How I improved my broadband speeds by 450%!

Yup, you read that right. A headline grabbing 450% speed improvement? Its true, but… read on.

I’ve been testing BT’s new Ultrafast Broadband service. This service is based on technology and offers download speeds of up to 330Mbps, and upload speeds of between 42Mbps and 50Mbps. But since the service was first installed (13th September  2017), the performance of my desktop PC has been very disappointing.

In my previous post,  I described my attempts at trying to improve the internet download speeds of my desktop PC. I carried out a few speed tests over several days and at different times of the the day.  But with a simple change I was able to improve the download speeds from 44.3Mbps to an average of 76.2Mbps, which is an improvement of 72%!  But the speed improvement is small and nowhere near the fastest speeds that the line is capable of. So what’s going wrong?

My self-built desktop PC is connected to the internet router (a BT Smart Hub X) using a wired network connection via a TP-Link AV200 (PA251) Powerline adapter. By replacing the TP-Link AV200 with the faster TP-Link AV600, I was able to improve my download speeds slightly,  to an average of 76.2Mbps (a 72% improvement):

AV200 V AV600
A 72% speed improvement was achieved by replacing the TP-Link AV200 with the faster TP-Link AV600.

But even this improvement is a far cry from the speeds I was able to achieve using the iPad (2017), which achieved speeds of up to 300Mbps! So why can’t my desktop PC perform like the iPad?

The poor performance of the desktop PC seems to be down to the use of the TP-Link Powerline adapters on my home network. The TP-Link AV200 adapter is now over five years old and has a data rate of 200Mbps.  The use of the newer TP-Link AV600 rated at 600Mbps didn’t improve speeds very much relative to the capacity of the line.

I could probably boost internet speeds further using a faster Powerline adapter (such as the TP-Link AV2000), but the difference in performance between the AV200 (which is almost 5 years old) and the newer AV600 (purchased 2016) would indicate that any performance gains are likely to be small. Furthermore, the TP-Link AV2000 Powerline adapters are not cheap, retailing at around £80.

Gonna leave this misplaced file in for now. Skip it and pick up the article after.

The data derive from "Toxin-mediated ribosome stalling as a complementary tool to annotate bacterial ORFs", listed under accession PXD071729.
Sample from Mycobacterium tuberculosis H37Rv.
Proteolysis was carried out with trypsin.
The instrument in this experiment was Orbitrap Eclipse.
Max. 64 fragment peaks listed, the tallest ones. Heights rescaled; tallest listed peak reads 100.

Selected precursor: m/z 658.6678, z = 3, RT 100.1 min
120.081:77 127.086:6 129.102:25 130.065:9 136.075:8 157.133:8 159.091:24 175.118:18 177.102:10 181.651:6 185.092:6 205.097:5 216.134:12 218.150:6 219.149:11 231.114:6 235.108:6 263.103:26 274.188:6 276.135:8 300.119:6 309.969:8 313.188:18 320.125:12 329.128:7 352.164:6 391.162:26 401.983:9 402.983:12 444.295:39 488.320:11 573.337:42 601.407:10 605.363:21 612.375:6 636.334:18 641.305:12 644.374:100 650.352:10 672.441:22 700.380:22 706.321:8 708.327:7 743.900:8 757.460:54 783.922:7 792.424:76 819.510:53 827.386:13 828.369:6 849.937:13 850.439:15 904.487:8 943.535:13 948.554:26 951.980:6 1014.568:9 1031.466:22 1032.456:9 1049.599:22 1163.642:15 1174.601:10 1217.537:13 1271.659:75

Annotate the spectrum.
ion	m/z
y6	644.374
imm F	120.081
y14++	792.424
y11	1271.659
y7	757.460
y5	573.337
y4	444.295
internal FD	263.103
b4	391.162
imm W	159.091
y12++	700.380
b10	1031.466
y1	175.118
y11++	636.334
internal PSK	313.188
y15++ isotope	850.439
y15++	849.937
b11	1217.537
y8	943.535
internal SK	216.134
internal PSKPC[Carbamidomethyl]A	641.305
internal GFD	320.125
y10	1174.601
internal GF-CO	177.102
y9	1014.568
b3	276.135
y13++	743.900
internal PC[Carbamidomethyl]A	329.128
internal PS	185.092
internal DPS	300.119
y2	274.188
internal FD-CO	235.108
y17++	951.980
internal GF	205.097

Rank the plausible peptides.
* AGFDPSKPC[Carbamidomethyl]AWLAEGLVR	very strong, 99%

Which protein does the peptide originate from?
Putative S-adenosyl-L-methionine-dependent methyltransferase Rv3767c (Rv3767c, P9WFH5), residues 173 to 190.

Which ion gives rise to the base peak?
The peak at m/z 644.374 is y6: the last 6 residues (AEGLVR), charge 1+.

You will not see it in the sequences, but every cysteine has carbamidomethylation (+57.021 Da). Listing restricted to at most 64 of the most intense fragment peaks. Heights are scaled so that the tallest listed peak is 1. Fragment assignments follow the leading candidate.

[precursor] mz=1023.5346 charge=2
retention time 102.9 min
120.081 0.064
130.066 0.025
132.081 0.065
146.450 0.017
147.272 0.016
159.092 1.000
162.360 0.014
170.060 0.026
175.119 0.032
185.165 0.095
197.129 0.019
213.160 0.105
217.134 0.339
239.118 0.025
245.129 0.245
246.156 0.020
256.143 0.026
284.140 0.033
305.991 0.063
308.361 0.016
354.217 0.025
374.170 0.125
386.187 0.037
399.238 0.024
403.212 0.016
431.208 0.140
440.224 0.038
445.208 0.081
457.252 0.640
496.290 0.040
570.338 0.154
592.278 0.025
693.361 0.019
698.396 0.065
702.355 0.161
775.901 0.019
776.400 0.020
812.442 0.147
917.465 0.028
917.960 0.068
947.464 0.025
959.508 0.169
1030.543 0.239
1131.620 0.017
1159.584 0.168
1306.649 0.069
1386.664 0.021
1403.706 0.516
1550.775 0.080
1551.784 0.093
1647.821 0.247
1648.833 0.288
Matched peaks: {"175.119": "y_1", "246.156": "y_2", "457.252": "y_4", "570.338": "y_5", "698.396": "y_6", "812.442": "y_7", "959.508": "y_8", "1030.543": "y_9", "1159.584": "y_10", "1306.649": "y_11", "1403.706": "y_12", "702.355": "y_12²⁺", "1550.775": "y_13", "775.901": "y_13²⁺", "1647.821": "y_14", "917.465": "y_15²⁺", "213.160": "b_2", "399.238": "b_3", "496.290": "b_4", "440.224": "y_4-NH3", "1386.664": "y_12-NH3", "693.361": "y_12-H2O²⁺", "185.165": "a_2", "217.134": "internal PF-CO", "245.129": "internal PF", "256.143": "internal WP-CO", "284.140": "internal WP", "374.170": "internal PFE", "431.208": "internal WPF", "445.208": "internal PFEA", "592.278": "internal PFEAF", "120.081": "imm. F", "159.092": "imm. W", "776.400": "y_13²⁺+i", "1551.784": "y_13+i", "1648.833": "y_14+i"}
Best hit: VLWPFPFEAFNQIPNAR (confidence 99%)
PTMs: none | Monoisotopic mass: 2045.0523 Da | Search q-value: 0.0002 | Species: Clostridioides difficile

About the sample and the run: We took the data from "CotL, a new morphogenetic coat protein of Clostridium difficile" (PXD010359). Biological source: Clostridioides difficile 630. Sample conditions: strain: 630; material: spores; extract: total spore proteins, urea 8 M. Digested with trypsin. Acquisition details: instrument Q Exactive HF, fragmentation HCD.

The data rates 200Mbps, 600Mbps and 2000Mbps are the highest Powerline rates in theory, these are theoretical data rates. But home power line circuits are very complex and susceptible to interference from environmental factors and this can lead to a degradation in the performance of your home network. Electrical equipment containing electro-motors, such as washing machines and air-conditioning units, can generate interference and may even “cut off” Powerline connections.

In my earlier broadband speed tests, the iPad reached speeds of up to 300Mbps. This iPad supports the supports the 802.11ac Wi-Fi standard, which can only transmit over the 5Ghz spectrum. The Next-Gen 802.11ac Wi-Fi for Dummies describes this as supercharged Wi-Fi:


Could I achieve significantly better speeds using a 802.11ac Wi-Fi adapter?

I purchased the TP-Link T9UH wireless USB adapter for around £28. The TP-Link T9UH supports the 802.11ac standard and attaches to the PC via a USB 3.0 connection:


I performed a few speed tests using . The download speed went from 55.22Mbps on a Powerline AV200 adapter to over 303Mbps when using the TP-Link T9UH Wi-Fi adapter. That’s a speed improvement of 450%! Yup, you read that right.


Speed tests using the TP-Link T9UH Wi-Fi adapter.
Speed tests using the TP-Link T9UH Wi-Fi adapter.

What we can learn from this is that environmental factors in the home play a major role in the performance of your home broadband which should not be overlooked when trying to improve your broadband speeds. Only time will tell if these speeds can be maintained. I only have a few devices currently operating on 5 GHz, but in time there may be enough to cause some interference as the 5 GHz band gets increasingly crowded.

Here are some things to consider:

  1. Carry out speed tests on your line
  2. Talk to your ISP
  3. Update your browser
  4. Some electrical devices can cause electrical interference to your router
  5. Consider upgrading your router to the latest model
  6. Try wired rather than wireless (or try wireless rather than wired if using a Powerline adapter?)
  7. Use micro-filters to tackle phone line interference
  8. Plug your broadband router directly into your home’s main phone socket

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